November 11 marks 103 years since the end of the Great War. This year also marks the 100th anniversary of the poppy becoming a symbol of remembrance. To mark the occasion, our interactive map and table pay tribute to those who fought and lost their lives, sharing some of their stories and ensuring they continue to be remembered for years to come.
Every poppy tells a story
The map below has been created for Remembrance Day using Aberdeen City Council’s roll of honour. It includes addresses of those who died in and as a result of the First World War.
Not all locations may be exact, and not all entries could be included on the map. Due to the age of the data, not all addresses still exist. Other addresses were only recorded as a vague area.
Addresses were located for the map electronically, however many had to be corrected manually. If there’s any we have missed or if you spot any errors, let us know at email@example.com
Every poppy represents an individual person who lost their life. The Aberdeen roll of honour features a number of interesting stories of those who fought for their country. One of those, Henry Gray, a surgeon from the city, pioneered wound excision – the removal of dead tissue and contaminated tissue from wounds, transforming a dirty contaminated wound into a clean one.
He opened a centre in 1917 to promote research into clinical shock, and was also an authority on infections.
Others told a story of tragedy, such as the Tocher family from Rosemount, who lost five sons in the conflict. All five served with The Gordon Highlanders, and their deaths had a profound impact on parents Peter and Elspeth.
The Tocher’s weren’t the only family to lose several men over the course of the war. Another family of Binghill, Murtle, lost three family members. Francis, James and William Hay were all killed in action, and many other families had a similar story to tell.
Meanwhile, the addresses of those who served also tell an interesting tale. Some men registered with the address of a police station, such as William McDonald, who signed up with the address of “Police Station, Bridge of Don” and Robert Nicolson, who was based at the station in Bridge of Dee. Others, such as Stuart Taylor, gave his address as Aberdeen Fire Station.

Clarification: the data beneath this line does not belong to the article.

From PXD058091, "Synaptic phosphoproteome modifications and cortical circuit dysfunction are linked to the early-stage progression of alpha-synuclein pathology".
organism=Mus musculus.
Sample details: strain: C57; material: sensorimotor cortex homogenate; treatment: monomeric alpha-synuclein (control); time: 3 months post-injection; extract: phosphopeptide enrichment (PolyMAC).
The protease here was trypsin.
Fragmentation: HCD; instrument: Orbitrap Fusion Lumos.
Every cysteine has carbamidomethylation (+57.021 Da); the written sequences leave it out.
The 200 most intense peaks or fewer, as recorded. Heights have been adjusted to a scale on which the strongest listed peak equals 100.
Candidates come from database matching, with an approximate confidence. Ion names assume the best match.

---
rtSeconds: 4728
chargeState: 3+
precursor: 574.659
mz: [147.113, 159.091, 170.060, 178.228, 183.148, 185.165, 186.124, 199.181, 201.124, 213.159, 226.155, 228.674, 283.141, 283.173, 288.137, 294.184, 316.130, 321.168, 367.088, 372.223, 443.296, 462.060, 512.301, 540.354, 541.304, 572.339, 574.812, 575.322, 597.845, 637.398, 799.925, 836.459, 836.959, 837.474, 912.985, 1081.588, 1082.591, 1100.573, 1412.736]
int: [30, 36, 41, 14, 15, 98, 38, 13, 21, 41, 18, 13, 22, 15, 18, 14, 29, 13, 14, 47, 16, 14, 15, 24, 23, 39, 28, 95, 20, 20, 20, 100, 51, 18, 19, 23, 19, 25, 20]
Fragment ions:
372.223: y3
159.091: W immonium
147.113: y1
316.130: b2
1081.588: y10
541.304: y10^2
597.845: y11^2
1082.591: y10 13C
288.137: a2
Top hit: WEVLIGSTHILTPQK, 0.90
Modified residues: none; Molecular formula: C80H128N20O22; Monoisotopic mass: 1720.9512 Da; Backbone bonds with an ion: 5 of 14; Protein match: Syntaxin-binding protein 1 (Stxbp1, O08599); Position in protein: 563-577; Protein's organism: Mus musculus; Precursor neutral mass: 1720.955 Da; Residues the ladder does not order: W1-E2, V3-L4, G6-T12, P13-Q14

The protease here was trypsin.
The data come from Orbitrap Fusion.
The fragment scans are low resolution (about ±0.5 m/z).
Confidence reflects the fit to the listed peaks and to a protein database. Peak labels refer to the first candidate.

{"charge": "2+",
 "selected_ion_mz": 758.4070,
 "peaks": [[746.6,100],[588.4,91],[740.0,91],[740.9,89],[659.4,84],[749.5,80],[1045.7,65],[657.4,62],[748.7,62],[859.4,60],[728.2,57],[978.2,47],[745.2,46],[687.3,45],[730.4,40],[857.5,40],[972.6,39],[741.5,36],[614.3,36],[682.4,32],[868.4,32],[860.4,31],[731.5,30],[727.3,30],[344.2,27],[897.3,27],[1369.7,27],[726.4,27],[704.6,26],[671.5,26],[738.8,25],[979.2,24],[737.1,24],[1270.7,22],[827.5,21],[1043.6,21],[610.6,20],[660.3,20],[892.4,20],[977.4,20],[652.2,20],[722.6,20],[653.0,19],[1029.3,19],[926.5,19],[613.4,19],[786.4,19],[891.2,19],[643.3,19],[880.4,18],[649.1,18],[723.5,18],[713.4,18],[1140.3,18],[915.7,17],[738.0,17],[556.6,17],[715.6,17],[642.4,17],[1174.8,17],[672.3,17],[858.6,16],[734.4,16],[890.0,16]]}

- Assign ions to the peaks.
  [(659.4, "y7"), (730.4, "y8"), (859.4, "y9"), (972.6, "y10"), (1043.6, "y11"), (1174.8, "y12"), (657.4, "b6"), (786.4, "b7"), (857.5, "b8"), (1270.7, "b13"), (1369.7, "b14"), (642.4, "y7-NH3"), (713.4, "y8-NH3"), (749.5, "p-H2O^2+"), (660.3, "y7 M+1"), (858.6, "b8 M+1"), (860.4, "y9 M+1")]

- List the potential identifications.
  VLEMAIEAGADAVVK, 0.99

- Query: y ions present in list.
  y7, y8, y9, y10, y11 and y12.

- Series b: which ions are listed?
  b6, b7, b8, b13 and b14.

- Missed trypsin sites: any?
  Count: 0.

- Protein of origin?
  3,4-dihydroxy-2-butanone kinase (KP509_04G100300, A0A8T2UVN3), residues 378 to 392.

Any locations outside of the north-east were removed for the above map; however, they are included in the table below. Addresses outside of Aberdeen are included on the roll of honour for various reasons. Boundaries have changed over the years and many of the men may have originally lived in the area but since moved.
You can search the table below by name, rank, regiment or address.
Where did the Aberdeen WW1 victims data come from?
Aberdeen’s roll of honour was digitised by Aberdeen City Council, and is available to the public on its open data website.
It was originally compiled by Mr H.G. Pope, the city assessor in early 1925. Forms were sent to households asking for full details of relatives who had fallen during the conflict.
It also used lists provided by churches, the University of Aberdeen, schools, guilds and businesses of those who died.
The city assessor then went through the details provided ensuring there was no duplications. The final roll of honour for Aberdeen contains more than 5,000 names.
The digitisation was made in order to provide a structure to the data recorded in the roll of honour, but physical copies can still be accessed in the Central Library, Aberdeen Art Gallery and the Aberdeen City Archives.
Digitising World War One data
The Lord Provost of Aberdeen Barney Crockett said: “We are really pleased that our open data is being used in this way as the map will allow people to see the impact on communities across Aberdeen.
“The Rolls of Honour were transcribed by staff and volunteers from the archives, gallery and museums ready for the reopening of the Remembrance hall as part of the Art Gallery in November 2019. It is as important as ever that the names of individuals who lost their lives in the First World War are remembered, as well as those family members they left behind.”
Gordon Michie, head of fundraising and learning at Poppyscotland, said: “This map is a powerful reminder of how every single community has been impacted by the cost of conflict over the past 100 years. Each poppy symbolises the bravery and sacrifice of those who fought and died in defence of our nation.
“As we mark 100 years of the Scottish Poppy Appeal, it is imperative that we continue to remember and honour all of those who have served, those still serving, and their families. Just as the poppy is our national symbol of remembrance, for 100 years it has also served as a vital means for raising the funds needed to ensure our military personnel are not disadvantaged by their service.
At Poppyscotland we work tirelessly to provide vital, life-changing support to our Armed Forces community. We are only able to do all this thanks to the continued generosity of the general public—each Poppy and each donation helps change a life.”